Classifications of Grief

By Tracy Lee
Special to the Sun

Through my years of work as a funeral practitioner and certified grief counselor, I have found that most people suffering loss do not realize that there are various classifications of grief. I have also found that most do not understand the time table and personal commitment that grief requires for recovery.

Before I entered my profession, I would marvel at widows who had survived their spouses by 20 years or more, who were able to continue in life with joy and fulfillment, and who dedicated themselves to the service of others. I used to wonder if there were a magic pill or a magic formula they had happened upon and hoped beyond reason that should I one day become a widow, that I would find their secrets of harmonious survival. I hope that I never have to survive life without my husband by my side for decades on end, but one never knows, and if it happens that I must, I pray that I will dwell in peace until my time without him ends.


Grief is the uncontrollable and natural reaction experienced upon the death of someone to whom a bond or affection has been formed. It affects the survivor physiologically (the body’s functions), emotionally (one’s feelings), spiritually (one’s soul), and psychologically (the health of one’s mind.)


Grief imposes physical symptoms upon the living. Survivors suffer extreme fatigue, nausea, headaches, food aversions, sleep deprivation, dizziness, sun sensitivity, loss of motivation, pain, and severe illness directly related to grief.

Grief increases inflammation. Inflammation exacerbates existing health problems and opens the door for new ones to creep in.

Grief batters the immune system causing vitality depletion and vulnerabilities to infection. It also raises blood pressure and the risk of blood clots. If unchecked, it can usher in strokes.


Sadness is the most common feeling experienced during bereavement. Persons who block sadness with excessive activity find that their sadness surfaces once they are exhausted. Exhaustion renders one less able to overcome the intensity of sadness. Loneliness, fear, worry, etc. wield a significant blow to the emotional stability of a survivor.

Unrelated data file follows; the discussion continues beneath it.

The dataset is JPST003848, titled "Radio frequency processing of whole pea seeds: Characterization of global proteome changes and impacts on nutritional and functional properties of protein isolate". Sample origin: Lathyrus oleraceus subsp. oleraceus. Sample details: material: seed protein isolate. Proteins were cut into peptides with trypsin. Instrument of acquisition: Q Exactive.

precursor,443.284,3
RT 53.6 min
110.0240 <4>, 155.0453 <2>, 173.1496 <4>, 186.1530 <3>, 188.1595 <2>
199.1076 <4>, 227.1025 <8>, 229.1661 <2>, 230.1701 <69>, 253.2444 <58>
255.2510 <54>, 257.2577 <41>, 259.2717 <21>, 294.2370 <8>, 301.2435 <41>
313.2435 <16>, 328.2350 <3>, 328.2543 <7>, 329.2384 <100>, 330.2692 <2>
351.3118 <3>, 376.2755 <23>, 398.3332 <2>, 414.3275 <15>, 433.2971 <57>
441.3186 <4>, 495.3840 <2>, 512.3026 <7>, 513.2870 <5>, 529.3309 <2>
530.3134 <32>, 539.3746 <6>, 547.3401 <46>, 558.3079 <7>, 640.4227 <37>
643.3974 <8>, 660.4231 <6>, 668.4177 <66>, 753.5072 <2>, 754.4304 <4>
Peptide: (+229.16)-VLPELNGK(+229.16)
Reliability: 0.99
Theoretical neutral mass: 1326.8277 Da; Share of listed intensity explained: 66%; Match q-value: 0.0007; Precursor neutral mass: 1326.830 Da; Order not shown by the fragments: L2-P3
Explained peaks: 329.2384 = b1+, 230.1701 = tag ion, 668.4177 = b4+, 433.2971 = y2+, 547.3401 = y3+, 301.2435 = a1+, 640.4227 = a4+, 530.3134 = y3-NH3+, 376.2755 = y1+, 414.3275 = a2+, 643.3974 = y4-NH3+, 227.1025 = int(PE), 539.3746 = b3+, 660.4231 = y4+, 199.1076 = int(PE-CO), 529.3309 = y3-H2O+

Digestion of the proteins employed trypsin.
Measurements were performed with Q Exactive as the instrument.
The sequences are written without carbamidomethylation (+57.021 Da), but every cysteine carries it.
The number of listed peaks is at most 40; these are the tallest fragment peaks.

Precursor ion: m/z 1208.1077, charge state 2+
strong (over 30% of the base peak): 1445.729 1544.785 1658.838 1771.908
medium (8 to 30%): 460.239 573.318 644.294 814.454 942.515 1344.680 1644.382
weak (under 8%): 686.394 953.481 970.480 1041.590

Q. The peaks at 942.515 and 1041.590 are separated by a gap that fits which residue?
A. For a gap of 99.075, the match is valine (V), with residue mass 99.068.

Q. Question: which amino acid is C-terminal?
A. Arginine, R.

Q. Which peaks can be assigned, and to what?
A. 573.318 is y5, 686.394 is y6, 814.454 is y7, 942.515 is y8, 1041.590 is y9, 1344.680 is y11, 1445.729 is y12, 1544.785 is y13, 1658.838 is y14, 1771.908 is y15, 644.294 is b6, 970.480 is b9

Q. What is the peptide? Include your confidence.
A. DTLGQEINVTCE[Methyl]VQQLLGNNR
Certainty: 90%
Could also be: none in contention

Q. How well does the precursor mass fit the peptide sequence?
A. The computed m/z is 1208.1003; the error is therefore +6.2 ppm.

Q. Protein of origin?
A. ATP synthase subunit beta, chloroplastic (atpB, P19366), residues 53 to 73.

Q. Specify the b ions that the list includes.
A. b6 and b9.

Religious beliefs are often called into question at a time of loss. Some find it helpful to speak with a faithful friend or their clergy for added strength during this time. Still, others find it best to rely on quiet faith.


If one’s emotional health continues to falter, one may suffer increasing psychological effects associated with their grief. Helplessness, depression, and loss of hope may lead to mental illness or suicide.

The effects of grief can be severe, and it is paramount that should you witness someone suffering exaggerated grief that you immediately enlist professional assistance for the survivor.



Intense grief is normal following the loss of a loved one.

Grief remains intense during adaptation to the loss and the realization of a new reality of life.

Prolonged intense grief can alter the heart muscle.


Acute grief occurs in the early onset of loss. It often dominates the life of the survivor and robs them of their peace.

Yearning, longing, sorrow, preoccupation of thoughts, bitterness, and vivid memories associated with the deceased are typical feelings that fuel acute grief. Additionally, painful emotions, anxiety, anger, remorse, guilt, and shame are common during acute grief.

Survivors suffering the effects of acute grief usually focus on avoiding thoughts and activities that trigger their pain. They typically focus their energies on thoughts of the deceased. It can be difficult for them to think of anything or anyone else.


Integrated grief is when the survivor has advanced to a place where his/her grief resides in his/her heart but does not dominate or cause an inability to enjoy life. Grief does not, however, disappear.

As a survivor adjusts to his/her new reality of life without the decedent, grief eventually morphs from a living pain to a loving memory.